"With Murphy, he just lives right up the street as well," said Craven, whose team is based in Greenville, South Carolina. "He's only 45 minutes away from Greenville in Brevard, and he's from Athens originally and used to ride with those guys, so he's sort of one of our guys that we've known for a longtime anyway.
"He's a smart guy, and it's just the personalities and stuff and how everyone gets along. He'll definitely mix well with our team. That's what I found out this year."
Eisenhart, 22, was the most-recent addition to the 2017 Holowesko roster after a potential deal with Joey Rosskopf fell through when the former team rider won the Tour du Limousin with BMC Racing.
"We were going to bring Joey back," Craven said. "We were working with him and it looked pretty good, but then that idiot goes off and wins [Tour du] Limousin and got taken back into the BMC fold. That left Eisenhart, who was going to get that spot, without a contract.
"He's a young guy, and he said he really wants to win some races and he likes the way we race, so I'm looking forward to bringing him into the mix as well."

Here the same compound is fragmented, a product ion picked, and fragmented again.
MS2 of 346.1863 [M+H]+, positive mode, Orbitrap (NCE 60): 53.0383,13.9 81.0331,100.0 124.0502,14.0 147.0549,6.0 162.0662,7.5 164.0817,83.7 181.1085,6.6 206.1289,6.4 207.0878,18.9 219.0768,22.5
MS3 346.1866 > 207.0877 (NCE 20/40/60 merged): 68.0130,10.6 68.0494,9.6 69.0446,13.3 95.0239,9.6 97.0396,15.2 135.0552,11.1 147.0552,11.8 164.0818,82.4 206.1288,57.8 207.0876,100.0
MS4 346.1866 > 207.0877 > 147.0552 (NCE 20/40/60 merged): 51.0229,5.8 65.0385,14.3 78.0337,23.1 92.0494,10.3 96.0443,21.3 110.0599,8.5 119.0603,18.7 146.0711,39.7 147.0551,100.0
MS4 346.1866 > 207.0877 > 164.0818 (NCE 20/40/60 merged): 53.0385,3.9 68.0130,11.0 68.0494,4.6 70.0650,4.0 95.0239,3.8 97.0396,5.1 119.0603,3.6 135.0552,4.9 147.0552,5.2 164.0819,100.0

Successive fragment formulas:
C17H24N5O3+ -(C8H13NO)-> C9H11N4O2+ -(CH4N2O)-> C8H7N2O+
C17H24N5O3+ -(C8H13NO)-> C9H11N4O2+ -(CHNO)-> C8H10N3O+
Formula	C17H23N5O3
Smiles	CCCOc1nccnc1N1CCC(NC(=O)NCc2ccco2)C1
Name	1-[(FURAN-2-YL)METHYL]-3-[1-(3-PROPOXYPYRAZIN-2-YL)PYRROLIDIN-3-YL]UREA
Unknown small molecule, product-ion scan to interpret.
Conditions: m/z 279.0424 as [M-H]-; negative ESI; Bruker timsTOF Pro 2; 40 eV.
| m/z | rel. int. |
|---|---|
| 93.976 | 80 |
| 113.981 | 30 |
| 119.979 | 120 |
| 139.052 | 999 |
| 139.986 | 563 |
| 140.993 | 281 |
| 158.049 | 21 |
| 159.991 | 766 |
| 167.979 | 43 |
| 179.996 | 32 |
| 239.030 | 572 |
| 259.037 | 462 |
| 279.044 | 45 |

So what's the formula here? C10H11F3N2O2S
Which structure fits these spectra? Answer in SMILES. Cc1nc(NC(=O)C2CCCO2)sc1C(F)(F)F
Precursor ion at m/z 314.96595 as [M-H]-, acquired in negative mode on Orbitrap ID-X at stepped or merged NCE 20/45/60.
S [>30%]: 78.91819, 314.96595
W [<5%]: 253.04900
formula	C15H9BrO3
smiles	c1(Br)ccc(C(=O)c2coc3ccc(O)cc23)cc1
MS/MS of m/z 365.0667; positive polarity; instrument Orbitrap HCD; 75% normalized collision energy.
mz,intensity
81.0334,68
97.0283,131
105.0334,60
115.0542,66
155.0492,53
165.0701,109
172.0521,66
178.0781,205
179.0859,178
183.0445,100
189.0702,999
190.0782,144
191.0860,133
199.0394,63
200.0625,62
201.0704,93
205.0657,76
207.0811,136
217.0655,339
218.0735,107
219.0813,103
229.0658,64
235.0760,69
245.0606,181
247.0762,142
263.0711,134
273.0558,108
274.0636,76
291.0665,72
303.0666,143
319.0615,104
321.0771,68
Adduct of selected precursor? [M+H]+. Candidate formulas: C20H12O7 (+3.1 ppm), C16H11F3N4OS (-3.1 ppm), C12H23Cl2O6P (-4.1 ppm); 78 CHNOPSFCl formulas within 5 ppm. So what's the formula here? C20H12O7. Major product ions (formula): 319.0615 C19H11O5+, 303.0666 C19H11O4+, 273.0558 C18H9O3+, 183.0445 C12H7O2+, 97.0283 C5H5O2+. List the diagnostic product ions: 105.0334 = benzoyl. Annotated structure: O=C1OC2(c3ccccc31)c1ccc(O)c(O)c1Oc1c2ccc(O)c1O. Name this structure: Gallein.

Craven also added Companioni, the 26-year-old Cuban who raced with Team Jamis this year and won the opening stage at the Redlands Bicycle Classic with a daring solo attack. At the Tour of Utah in August, Companioni joined Holowesko's Carpenter in a two-man move that stayed clear to the finish in Torrey, where Carpenter took the win.
"He's been in a lot of the same races we do," Craven said. "He's a good guy and we have a lot of respect for him and the way he races. Again, he's another smart race finisher – not necessarily the guy that you're always thinking is going to win the race, but I think on the right team and the right environment, we'll be able to bring a little more out of him. He's a smart rider and doesn't classify himself as a 'something.' He's a bike racer, and that's really what I see in him."
Keeping the momentum rolling
Craven said that although the team was "misfiring" in the first half of the season, everything began to fall into place starting at July's Cascade Cycling Classic, where Carpenter seized the overall race lead on the final day. Carpenter continued his roll with the stage win in Utah, where he also wore yellow for a day. McCabe added another victory in Utah, setting the stage for the team's biggest-ever result at the Tour of Alberta.
In the UCI 2.1 Canadian race earlier this month, Carpenter took the overall lead from Rally Cycling's Evan Huffman during the time trial on the penultimate day, leading 2015 overall winner Bauke Mollema and his powerful Trek-Segafredo team by just one second heading into the challenging and tough-to-defend Edmonton circuit race.